25 PRINCIPLES OF
TRACK TWO DIPLOMACY
THE 25 PRINCIPLES OF CITIZEN DIPLOMACY LISTED BELOW WERE COMPILED IN 2006 AT A 25TH REUNION OF CITIZEN DIPLOMATS WHO WORKED CLOSELY TOGETHER DURING THE 1980S AND 1990S.
Citizen diplomacy complements the formal diplomacy of government officials. It builds trust and mutual understanding based on face-to-face relationships among citizens of different cultures, regions, and religions. Humanity gets a chance to speak when ideology is put on hold by creative human contact.
Esalen’s Soviet-American Exchange Program — Track Two: An Institute for Citizen Diplomacy’s earlier incarnation—played an important role in bringing an end to the Cold War. By nurturing a network of deep human relationships, by holding annual conferences and other meetings that built upon those relationships, by creating and maintaining The Luchkov Library of Psychological Literature at Moscow State University, and by hosting Boris Yeltsin’s first visit to the United States, we created a crucial communications backchannel that served the needs of the 1980s and 1990s.
Supplementing official summitry, groups of different professionals, from psychologists to astronauts, have been meeting for years. By letting the commonality of their professional—and human—interests speak louder than the differences between their nations and cultures, the members of the Track Two network have spanned the globe with bonds of growing friendship and mutual understanding. Track Two Diplomacy flies beneath the radar of official treaties, age-old enmities, hardened ideologies, and partisan politics. When people with similar interests can talk face-to-face about the things that interest them, “Faces of the Enemy”—the title of a book and video born of Track Two Diplomacy—are replaced by human faces and real communication.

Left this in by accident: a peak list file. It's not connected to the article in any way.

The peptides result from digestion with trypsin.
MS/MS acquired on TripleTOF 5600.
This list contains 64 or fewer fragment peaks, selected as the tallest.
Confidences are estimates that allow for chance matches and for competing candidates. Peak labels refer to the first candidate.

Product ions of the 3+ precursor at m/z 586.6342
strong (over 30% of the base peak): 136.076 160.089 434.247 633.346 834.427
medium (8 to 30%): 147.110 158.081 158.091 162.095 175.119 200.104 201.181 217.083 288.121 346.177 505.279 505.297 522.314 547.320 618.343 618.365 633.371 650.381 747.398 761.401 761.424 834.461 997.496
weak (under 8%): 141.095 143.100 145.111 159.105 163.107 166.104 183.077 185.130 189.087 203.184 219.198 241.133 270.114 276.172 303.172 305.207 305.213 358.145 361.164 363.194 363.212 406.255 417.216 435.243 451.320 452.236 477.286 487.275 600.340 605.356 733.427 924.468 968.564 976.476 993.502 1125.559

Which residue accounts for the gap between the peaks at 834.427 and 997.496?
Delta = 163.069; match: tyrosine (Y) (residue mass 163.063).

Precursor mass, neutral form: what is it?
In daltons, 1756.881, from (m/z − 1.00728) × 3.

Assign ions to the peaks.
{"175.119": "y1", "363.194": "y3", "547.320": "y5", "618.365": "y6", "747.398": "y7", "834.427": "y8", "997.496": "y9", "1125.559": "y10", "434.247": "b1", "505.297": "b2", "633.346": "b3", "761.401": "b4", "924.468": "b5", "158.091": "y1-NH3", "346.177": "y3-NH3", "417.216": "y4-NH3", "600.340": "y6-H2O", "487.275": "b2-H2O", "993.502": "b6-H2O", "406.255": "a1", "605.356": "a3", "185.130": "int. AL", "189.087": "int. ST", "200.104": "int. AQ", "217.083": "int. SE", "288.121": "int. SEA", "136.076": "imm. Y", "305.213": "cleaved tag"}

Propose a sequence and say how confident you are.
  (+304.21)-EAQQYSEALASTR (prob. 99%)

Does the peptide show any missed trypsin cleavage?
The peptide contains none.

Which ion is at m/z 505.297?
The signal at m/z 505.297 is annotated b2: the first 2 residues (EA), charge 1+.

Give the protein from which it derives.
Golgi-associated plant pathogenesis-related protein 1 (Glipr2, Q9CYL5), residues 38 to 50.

There is impressive evidence that Esalen’s Track Two work contributed significantly to the transformation of the Soviet Union and Russia’s relationship with the U.S. Now, relations between Islam and the West are strained. Indeed, we in the US may be more in need of building friendship and understanding through citizen diplomacy than at any time in the past century. It is clear that Track Two diplomacy has a place and a very important contribution to make between Israelis and Palestinians and among the Abrahamic traditions in the US and beyond.
The so-called “wars” we are asked to fight may be un-winnable without new thinking and new practices like citizen diplomacy. We are not fighting along established geo-political battle lines. We are struggling for hearts and minds, commitment, understanding, and intelligence. There are plenty of opportunities for inter-cultural maneuvers—highly focused, citizen-led efforts that fly below the radar of official, high level diplomacy.
Rooted in the context of Esalen’s explorations of human potential, Track Two will continue to give voice to the growing constituency of individuals who feel disheartened and powerless vis-à-vis governments that don’t get it. Citizen diplomacy involves non-governmental individuals and groups that aim to fill the moral and intellectual voids of official peacemaking leadership. Track Two's major goal is to re-humanize relations that are dysfunctional. It works to make relationships better.
In April 2006, Esalen and Track Two sponsored a 25th reunion of the many pioneers who then chronicled the principles they have distilled from their work with Russia and the former Soviet Union. These principles, they believe, can be applied to other problematic relationships around the world, over the long term. More than thirty Russians and Americans contributed to the conversation during the reunion week at Esalen, the meetings facilitator, Jay Ogilvy—took notes and wrote up the results as follows:
1. Dream the dream, even if it is “impossible.” You must have an overarching goal, but no cherished outcome.
2. You can do things that governments can’t. It’s important not to give power away to the leaders as if they knew what they’re doing.
3. Know that everyone wants something greater to emerge.
4. Believe your instincts, not your government, or your media, or your conditioning.